Trying to overcome a possibly crippling court decision, the Environmental Protection Agency hopes to have a proposal by early next year on new radiation exposure limits at a proposed nuclear waste site in Nevada.
WASHINGTON Trying to overcome a possibly crippling court decision, the Environmental Protection Agency hopes to have a proposal by early next year on new radiation exposure limits at a proposed nuclear waste site in Nevada.
Jeffrey Holmstead, chief of EPA's air and radiation programs, told a panel of scientists this week that a wide range of options is being considered that would not require Congress to intervene in the politically charged issue.
The future of the waste project at Yucca Mountain in the Nevada desert was put into jeopardy when a federal appeals court rejected an EPA radiation exposure standard in July that was tied to 10,000 years into the future, even though some of the waste will be at its most dangerous thousands of years later.
The court said EPA failed to take into account a 1995 National Academy of Sciences recommendation that the standard be set at periods of peak-radiation, although Congress required that the recommendations be followed. Opponents of the project have argued that the design of the waste site as it is now contemplated cannot meet a standard set that far into the future.
Members of the Board of Radioactive Waste Management, a part of the National Academy of Sciences, examined the implications of the court case and possible options for future action. The board frequently offers a forum to examine waste-management issues.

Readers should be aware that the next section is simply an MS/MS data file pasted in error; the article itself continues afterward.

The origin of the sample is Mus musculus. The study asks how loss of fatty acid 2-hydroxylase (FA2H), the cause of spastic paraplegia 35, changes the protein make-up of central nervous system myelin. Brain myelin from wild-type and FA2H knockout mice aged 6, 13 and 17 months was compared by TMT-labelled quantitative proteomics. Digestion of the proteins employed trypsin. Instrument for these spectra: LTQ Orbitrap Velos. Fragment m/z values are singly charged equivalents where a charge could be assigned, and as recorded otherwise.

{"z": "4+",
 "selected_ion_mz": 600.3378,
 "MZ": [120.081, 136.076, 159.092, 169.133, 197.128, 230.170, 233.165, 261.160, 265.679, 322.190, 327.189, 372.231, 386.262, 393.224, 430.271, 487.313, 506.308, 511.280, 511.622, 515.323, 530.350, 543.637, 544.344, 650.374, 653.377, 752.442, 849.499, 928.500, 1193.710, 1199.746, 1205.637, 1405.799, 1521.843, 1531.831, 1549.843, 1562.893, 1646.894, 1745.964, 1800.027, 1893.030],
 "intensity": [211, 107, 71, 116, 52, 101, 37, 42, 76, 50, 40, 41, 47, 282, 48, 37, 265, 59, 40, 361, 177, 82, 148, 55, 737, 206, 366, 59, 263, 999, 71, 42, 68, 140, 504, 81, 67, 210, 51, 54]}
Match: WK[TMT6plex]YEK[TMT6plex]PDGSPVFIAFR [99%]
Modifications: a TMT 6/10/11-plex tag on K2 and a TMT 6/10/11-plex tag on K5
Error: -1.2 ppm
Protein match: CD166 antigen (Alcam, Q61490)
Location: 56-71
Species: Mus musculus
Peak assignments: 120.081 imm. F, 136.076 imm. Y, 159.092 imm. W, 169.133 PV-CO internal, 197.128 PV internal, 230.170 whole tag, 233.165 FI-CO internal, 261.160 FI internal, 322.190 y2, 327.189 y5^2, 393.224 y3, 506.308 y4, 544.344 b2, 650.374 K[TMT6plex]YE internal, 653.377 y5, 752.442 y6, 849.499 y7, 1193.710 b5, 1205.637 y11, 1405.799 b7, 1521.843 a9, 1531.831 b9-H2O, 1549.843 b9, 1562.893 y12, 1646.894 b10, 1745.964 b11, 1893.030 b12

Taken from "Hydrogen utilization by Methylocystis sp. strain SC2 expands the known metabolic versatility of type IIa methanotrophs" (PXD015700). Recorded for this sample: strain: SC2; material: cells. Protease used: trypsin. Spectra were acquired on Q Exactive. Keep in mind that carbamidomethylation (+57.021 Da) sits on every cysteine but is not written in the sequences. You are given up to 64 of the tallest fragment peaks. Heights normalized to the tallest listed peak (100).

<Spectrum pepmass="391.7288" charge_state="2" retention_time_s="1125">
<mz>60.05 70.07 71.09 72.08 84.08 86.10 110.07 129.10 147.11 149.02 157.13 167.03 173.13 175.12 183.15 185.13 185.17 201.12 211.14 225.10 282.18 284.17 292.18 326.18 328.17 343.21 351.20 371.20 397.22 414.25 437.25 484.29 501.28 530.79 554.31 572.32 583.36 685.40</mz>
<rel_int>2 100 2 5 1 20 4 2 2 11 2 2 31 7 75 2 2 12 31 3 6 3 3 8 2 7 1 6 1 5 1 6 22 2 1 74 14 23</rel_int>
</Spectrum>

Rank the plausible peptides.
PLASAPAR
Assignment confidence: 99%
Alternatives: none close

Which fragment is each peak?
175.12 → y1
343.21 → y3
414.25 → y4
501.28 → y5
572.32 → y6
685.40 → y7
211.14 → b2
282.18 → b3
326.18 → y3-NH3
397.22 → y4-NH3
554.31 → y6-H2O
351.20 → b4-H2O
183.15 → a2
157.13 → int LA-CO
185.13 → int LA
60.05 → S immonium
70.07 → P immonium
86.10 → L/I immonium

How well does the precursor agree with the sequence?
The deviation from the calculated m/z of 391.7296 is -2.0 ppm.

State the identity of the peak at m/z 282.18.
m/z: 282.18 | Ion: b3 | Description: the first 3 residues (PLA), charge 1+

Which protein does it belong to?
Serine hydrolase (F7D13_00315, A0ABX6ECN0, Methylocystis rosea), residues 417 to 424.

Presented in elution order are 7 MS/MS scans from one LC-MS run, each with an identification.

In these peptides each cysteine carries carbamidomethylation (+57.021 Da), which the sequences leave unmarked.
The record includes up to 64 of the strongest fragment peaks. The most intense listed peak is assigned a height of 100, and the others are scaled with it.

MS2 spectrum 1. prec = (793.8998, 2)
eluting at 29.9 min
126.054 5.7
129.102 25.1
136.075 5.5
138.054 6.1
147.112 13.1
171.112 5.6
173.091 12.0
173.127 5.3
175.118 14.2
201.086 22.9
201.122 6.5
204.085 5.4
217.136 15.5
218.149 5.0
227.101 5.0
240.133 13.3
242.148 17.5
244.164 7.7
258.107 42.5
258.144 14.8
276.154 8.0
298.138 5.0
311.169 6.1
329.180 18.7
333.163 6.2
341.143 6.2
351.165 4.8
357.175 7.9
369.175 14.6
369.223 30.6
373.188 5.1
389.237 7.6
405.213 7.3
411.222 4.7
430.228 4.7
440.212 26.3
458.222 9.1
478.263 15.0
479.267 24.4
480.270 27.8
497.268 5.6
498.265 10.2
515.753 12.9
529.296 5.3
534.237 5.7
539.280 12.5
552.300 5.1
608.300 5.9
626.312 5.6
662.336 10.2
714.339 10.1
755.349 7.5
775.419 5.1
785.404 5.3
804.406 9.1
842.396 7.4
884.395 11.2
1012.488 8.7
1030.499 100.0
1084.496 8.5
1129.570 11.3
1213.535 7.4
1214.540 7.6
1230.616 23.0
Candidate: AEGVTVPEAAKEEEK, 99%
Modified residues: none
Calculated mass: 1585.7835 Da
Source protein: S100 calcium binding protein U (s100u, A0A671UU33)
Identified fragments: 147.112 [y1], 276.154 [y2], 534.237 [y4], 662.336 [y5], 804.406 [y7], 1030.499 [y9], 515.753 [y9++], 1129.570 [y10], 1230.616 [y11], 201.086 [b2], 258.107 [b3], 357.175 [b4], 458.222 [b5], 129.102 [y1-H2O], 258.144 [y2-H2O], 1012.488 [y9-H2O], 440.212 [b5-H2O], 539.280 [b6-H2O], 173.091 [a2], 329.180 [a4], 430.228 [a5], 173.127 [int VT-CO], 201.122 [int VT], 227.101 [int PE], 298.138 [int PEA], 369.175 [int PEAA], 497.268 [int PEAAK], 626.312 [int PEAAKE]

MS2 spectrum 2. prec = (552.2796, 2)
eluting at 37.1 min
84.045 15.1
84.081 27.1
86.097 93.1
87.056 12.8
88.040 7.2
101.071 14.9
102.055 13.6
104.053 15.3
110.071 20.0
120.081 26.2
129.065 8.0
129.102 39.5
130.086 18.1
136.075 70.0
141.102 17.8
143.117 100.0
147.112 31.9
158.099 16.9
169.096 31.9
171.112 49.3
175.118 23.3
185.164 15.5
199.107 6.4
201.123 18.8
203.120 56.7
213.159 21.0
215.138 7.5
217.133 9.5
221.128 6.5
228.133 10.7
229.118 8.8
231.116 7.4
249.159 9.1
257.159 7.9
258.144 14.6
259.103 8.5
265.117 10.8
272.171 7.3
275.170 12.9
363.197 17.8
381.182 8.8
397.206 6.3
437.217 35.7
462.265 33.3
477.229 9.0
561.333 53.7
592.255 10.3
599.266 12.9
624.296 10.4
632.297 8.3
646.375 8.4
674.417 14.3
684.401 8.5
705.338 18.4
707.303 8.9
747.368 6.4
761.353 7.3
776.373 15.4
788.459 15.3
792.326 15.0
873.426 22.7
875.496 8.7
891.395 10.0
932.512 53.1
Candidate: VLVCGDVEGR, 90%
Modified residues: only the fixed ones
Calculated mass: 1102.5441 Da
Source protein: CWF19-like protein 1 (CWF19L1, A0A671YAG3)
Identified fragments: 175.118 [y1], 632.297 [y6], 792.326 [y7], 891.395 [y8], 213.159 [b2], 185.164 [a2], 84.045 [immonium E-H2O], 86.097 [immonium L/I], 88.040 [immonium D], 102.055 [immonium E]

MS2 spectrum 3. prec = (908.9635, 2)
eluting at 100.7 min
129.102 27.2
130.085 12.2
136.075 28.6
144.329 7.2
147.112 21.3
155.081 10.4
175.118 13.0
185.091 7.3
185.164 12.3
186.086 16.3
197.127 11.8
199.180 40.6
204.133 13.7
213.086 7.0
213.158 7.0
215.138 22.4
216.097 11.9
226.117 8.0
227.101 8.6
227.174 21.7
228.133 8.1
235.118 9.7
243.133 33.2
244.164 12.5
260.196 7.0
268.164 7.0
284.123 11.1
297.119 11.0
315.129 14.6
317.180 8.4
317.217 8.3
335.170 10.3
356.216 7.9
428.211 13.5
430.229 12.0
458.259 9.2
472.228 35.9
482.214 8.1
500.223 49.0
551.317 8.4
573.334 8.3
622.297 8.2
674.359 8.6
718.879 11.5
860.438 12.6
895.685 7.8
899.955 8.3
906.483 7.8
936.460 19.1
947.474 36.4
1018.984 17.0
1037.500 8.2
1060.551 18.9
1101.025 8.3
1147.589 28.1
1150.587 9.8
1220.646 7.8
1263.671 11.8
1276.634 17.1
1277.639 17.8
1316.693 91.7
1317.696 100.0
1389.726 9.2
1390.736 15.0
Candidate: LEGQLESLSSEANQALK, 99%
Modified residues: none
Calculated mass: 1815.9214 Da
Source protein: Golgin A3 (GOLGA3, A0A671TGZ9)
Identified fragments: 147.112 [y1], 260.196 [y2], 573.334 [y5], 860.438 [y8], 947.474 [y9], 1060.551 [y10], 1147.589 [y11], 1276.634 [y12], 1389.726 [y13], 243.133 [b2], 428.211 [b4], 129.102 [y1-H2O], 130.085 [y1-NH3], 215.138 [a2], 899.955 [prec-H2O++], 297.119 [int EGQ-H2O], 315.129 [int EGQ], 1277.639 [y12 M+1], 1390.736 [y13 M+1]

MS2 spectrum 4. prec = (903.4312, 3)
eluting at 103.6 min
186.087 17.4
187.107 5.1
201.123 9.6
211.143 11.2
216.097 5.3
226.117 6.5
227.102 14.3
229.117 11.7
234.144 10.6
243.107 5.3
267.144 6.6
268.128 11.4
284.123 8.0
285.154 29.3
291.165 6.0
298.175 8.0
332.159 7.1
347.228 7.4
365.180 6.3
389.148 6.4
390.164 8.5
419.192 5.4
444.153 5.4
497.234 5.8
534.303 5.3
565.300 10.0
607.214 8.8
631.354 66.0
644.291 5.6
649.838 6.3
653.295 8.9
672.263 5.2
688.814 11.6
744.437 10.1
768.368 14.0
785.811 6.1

Robert Fri, chairman of the National Academy panel that wrote the 1995 report cited by the court, suggested the EPA satisfy the court's objections only by significantly altering its standard more in line with what his group had recommended.
That would involve going well beyond 10,000 years, but not necessarily so far into the future that risk modeling, or even the proposed Yucca design, might be useless, Fri suggested.
EPA would have to adopt a less conservative approach to determining public risks from exposure, said Fri, a scholar at the environmental think tank Resources for the Future.
Holmstead said the EPA is "at the beginning of the process of determining what options might be" available but would not discuss specific proposals. Going beyond 10,000 years for a radiation standard "is a real challenge," he conceded.
A panel member, Norine Noonan, dean of the School of Science and Mathematics at the College of Charleston in South Carolina, asked whether EPA might assume a standard based on risk that was envisioned in the 1995 National Academy study. Holmstead said it was an option on the table with others.
After the session, Holmstead told reporters that the agency is working as quickly as it can to develop a standard to meet the court's misgivings, and it would be possible to have a standard ready by early next year.
Congress also could intervene by passing legislation to free the EPA from having to take into consideration the 1995 National Academy recommendations.
Sam Fowler, the senior Democratic staff member on the Senate Energy and Natural Resources Committee, told the scientists such a move could appear to the public as Congress "trying to dumb down the standard" for political reasons. Strong opposition to the Yucca project by Nevada's senators, a Democrat and a Republican, also would make it difficult to pass such legislation.
Whether the impasse over an acceptable radiation standard eventually could scuttle the Yucca Mountain project remains to be seen. Nevertheless, supporters acknowledge it casts serious doubt on the Energy Department's plan to open the waste site by 2010.
Trying to establish public risks tens of thousands of years into the future is a staggering undertaking, scientists acknowledged at Monday's meeting.
More than 45,000 tons of used reactor fuel already are in temporary storage at commercial power plants and defense facilities in 34 states awaiting shipment to a central repository.
"What do you do if the very best solution you can think of doesn't meet the (radiation) standard?" environmental scholar Fri asked. "The stuff is not going to go away."
Source: Associated Press